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Monday, 11 July 2011

What changes in four years?

During the last week of June, there were a couple of news pieces floating around talking about the fact that Apple's iPhone had turned four years old and Apple had gone from zero to hero within four short years in the mobile phone industry.

At the same time of reading this, there was also a Twitter conversation that was going on between us and Gaganjeet Sethi, one of our followers on Twitter (@gaganjeet).  In that we were discussing the merits of HP's WebOS strategy, where HP was trying to enter the smartphone and tablet battle with remnants of the company once known as Palm.  Gaganjeet felt there was no chance HP could make a foothold and felt they are out of the race even before they even started trying to enter it.

This is when we responded back saying you can't concede that one platform is going to dominate another platform in the long term as a lot can change very quickly.  Gaganjeet agreed with us eventually but also, he'd inspired a blog post for us.

With this story about the iPhone turning four fresh in my mind, I got to thinking to of other examples of what's changed in four years.  Here's a summary that came to mind:

  • Four years ago, Nokia was the leading smartphone and mobile phone manufacturer.  Anyone who remembers the days of the Nokia Communicator family of products knows that Nokia created the smartphone segment.  
  • Due to Nokia's dominance, Symbian was the preferred OS.  Windows Mobile was making attempts to break in through earlier attempts of brands like iMate (which has since disappeared) and O2.  Symbian though is what brands like LG and Samsung also banked upon to break into the market.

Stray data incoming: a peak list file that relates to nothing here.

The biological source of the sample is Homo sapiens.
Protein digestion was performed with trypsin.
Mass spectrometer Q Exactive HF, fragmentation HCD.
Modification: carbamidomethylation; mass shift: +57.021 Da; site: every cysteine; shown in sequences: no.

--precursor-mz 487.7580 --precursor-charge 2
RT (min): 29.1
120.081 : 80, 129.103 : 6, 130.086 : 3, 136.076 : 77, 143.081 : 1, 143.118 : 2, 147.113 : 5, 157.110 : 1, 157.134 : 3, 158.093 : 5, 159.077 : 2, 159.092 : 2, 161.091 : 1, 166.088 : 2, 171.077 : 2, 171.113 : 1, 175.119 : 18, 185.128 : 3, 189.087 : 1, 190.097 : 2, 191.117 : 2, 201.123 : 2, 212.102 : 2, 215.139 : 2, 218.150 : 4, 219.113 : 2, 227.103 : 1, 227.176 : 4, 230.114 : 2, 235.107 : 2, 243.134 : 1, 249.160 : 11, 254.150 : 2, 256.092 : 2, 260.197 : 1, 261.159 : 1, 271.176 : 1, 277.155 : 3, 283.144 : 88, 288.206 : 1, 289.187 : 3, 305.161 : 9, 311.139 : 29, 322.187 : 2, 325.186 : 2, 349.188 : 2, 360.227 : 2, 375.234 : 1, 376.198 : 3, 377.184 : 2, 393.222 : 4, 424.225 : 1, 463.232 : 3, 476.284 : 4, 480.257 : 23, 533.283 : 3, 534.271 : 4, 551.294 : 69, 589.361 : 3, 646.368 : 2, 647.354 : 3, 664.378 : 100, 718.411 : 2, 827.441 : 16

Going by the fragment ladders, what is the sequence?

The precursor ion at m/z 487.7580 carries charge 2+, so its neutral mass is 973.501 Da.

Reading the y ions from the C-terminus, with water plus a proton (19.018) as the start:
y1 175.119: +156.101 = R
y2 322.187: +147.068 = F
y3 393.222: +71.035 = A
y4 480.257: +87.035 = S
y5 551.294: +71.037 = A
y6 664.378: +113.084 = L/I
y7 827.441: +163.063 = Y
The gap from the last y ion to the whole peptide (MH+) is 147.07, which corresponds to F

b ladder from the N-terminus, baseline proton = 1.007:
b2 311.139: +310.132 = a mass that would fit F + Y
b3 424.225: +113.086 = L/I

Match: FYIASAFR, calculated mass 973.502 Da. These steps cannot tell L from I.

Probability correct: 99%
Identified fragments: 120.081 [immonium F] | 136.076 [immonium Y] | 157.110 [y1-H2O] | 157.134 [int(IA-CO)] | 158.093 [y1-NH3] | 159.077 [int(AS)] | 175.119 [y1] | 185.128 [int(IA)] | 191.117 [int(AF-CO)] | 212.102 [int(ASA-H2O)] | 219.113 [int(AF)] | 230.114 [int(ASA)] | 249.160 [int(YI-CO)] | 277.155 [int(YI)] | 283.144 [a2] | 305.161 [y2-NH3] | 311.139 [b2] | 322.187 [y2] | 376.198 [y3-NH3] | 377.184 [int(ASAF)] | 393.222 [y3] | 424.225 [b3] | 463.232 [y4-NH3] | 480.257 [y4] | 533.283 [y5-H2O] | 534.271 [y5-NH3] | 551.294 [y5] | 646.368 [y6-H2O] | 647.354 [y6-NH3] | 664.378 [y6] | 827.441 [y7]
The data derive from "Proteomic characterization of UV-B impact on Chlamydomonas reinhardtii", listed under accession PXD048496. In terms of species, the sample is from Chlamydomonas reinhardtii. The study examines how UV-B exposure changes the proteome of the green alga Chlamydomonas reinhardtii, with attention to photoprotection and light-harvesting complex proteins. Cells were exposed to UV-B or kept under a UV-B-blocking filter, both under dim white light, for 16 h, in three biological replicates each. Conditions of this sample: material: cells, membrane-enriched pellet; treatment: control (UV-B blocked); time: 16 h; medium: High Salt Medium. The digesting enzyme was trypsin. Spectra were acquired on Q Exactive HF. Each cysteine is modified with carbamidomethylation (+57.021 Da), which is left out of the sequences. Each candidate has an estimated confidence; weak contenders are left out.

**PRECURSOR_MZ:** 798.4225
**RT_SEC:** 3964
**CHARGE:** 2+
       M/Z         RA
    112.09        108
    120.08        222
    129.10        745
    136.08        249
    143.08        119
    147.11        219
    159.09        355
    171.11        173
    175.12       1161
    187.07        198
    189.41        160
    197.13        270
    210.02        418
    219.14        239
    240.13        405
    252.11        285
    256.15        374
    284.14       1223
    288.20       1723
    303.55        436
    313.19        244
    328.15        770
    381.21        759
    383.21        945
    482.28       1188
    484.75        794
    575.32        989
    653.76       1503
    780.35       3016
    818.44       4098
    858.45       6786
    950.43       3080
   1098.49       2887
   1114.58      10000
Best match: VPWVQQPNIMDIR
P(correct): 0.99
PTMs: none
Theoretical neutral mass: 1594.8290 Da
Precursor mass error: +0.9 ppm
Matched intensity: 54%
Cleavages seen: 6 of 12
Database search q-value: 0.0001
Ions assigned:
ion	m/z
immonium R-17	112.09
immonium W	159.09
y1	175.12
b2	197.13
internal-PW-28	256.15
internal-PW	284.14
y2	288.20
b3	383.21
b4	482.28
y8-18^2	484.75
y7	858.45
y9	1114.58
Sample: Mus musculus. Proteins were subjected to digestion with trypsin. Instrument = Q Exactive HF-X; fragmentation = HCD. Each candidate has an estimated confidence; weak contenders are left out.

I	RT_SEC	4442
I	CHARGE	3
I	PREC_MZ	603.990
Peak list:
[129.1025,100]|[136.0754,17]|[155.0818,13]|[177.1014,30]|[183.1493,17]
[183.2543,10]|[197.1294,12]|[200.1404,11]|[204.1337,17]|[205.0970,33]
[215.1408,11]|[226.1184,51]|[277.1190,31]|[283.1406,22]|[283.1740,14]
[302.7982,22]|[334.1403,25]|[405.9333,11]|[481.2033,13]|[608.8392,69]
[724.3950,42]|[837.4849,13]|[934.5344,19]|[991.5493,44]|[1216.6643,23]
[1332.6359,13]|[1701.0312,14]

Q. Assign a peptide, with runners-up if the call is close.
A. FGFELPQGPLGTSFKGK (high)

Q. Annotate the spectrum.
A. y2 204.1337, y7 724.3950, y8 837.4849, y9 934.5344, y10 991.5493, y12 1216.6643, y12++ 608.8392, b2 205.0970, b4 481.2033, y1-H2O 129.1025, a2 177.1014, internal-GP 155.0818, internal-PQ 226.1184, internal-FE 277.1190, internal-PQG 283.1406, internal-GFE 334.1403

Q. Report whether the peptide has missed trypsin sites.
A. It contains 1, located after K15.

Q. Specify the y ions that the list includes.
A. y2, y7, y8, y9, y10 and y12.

• Motorola's Razr was still a relatively successful product for the company.  No one else quite mastered the clamshell mobile phone segment like Motorola has and the Razr was one of those that kept them on top.
  • When buying a smartphone, the choices would've been iMate, Nokia, Sony Ericsson, O2, HP and Palm.  BlackBerry's weren't available yet in the UAE, Apple was just getting into the game, Samsung & LG hadn't ventured in yet, Motorola was busy in the feature phone mobile phone market and HTC was just moving out of their shell as an OEM manufacturer into being a branded smartphone device manufacturer.
  • Android as an OS platform didn't exist.  
  • Twitter was in its infancy and unknown to most of us.
  • A tablet was something a doctor gave you when we weren't well, not something you used while sitting in bed to watch movies on, read books or check your Facebook status updates.
While there's no doubt a lot more that can be added onto this list, it just goes to show you can't predict what'll dominate in two years, three years or five years from now.  The industry changes so quickly that you can't ever count anyone out.  WebOS could indeed turn out to the dominant OS platform of the future, RIM could turn their fortunes around or a Nokia-Windows Phone combination could bring the whole industry back into their grip.  They all could crash and burn as well.  

All too often, many in the journalist or analyst community have been quick to condemn the fate of an OS or a smartphone brand without actually waiting for them set foot properly.  With the launch of the iPhone four years ago, I wonder how many of those same journalists or analysts would've been able to predict the fact that Nokia would lose their number one spot in mobile phone sales in Europe to Samsung or that Apple would rise as rapidly as it did in a recession-hit world.

Keeping an open mind is difficult, even for those of us who try to remain objective but reflecting back like this every once in a while, can help keep things in perspective and show us how many times we actually got it wrong.

Posted By: Ashish Panjabi, Chief Operating Officer, Jacky's Electronics